Just months after “hairgate,” when the Army tried to ban certain African-American hairstyles, the armed services division is now embroiled in a new controversy over whether it is suggesting that Black people can be called “Negro.”
The wording popped up in a newly published Army regulation, first reported on CNN, which suggests under the Army’s Equal Opportunity Program that when referring to Blacks or African Americans “terms such as ‘Haitian’ or ‘Negro’ can be used in addition to ‘Black’ or ‘African American’.”
Ironically the section in which it appears is trumpeting the Army’s equal opportunity (EO) policy that it claims “will provide EO and fair treatment for military personnel and Family members without regard to race, color, gender, religion, national origin, and provide an environment free of unlawful discrimination and offensive behavior.”
Of course the words used to describe African Americans have evolved over time, based on community preference and self-perception. When the description “colored” began to be viewed as pejorative it eventually flowed into “Negro,” which changed to “Black” and “Afro-American” in the 1960s when civil rights leaders like Malcolm X said “Negro” was an offensive term because it was so closely linked to slavery and segregation. Exhorted by songs such as James Brown’s seminal “Say It Loud (I’m Black and I’m Proud),” the community had fully embraced “Black” by the 1970’s. In the decade or so that followed, “African American” began to be preferred by most inside the community and became the term most commonly used by mainstream media.
An unidentified military officer who CNN said specializes in personnel issues for the Defense Department told CNN the Army wording was “the dumbest thing I have ever heard,” noting the Pentagon does not use the word in any of its extensive collection of demographic data.
Lt. Col. S. Justin Platt, an Army spokesman, told CNN the word comes from an outdated section.
“The racial definitions in AR600-20 para. 6-2 are outdated, currently under review, and will be updated shortly,” he said. “The Army takes pride in sustaining a culture where all personnel are treated with dignity and respect and not discriminated against based on race, color, religion, gender and national origin.”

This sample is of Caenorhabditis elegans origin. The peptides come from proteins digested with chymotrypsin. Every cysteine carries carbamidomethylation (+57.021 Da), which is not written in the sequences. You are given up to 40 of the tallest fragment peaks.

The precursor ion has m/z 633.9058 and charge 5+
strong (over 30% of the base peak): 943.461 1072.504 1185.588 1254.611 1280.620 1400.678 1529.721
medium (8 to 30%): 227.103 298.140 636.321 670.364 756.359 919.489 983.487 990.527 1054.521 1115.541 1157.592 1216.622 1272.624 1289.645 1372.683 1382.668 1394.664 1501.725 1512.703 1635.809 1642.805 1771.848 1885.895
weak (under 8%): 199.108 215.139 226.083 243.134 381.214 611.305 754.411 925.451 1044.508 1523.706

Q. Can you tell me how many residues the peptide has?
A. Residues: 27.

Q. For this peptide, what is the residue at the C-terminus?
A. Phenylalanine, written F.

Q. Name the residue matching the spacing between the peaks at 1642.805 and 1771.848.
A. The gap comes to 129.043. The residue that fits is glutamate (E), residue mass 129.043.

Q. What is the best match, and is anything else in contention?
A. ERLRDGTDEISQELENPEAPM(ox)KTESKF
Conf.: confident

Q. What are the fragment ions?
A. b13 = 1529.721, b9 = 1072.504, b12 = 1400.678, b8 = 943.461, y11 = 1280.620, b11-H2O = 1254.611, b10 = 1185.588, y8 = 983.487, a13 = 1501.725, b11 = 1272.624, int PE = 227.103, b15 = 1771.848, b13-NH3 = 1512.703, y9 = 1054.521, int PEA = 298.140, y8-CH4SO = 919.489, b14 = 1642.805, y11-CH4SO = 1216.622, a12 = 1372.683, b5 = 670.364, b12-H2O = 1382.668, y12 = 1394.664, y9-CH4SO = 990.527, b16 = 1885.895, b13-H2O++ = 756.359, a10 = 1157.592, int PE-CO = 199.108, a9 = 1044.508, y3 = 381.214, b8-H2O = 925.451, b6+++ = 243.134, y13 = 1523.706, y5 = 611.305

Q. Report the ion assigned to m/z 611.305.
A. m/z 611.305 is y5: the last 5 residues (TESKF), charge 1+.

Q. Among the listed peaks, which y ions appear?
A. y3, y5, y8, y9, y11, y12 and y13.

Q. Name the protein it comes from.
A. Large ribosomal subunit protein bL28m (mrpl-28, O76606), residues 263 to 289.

Though the Army’s decision to add “Negro” may sound strangely tone-deaf, it should be noted that the U.S. Census Bureau decided to include “Negro” on the 2010 census form, alongside “Black” and “African-American,” because the bureau reportedly felt some some older African-Americans still self-identify with the term—though many wouldn’t consider that enough reason to include it, recalling elderly grandparents and others in the community who were still using “colored” well into the 1970s and 80s.
This latest conflict comes after the Army drew fire earlier this year when it released new regulations banning many natural hairstyles commonly worn by Black women. The controversy even reached the halls of Congress, as the women of the Congressional Black Caucus sent a letter asking Defense Secretary Chuck Hagel to reconsider the updated rules.
The regulations, known as AR 670-1, dictated that Black women may wear their hair natural in twists or braids only if they are very narrow— no more than a quarter-inch in diameter. The Army has forbidden twists and dreadlocks since 2005, but the new regs for the first time stipulate the size of the twists—while still prohibiting dreads.
After months of intense debate, Defense Secretary Chuck Hagel announced the U.S. military had rolled back prohibitions on popular Black hairstyles within its ranks.
Three branches of service, including the Army, Air Force, and Navy, now allow service members to wear their hair in two-strand twists. The Army also increased the size of acceptable braids, and both the Army and Air Force will remove the terms “matted and unkempt” from their grooming guidelines.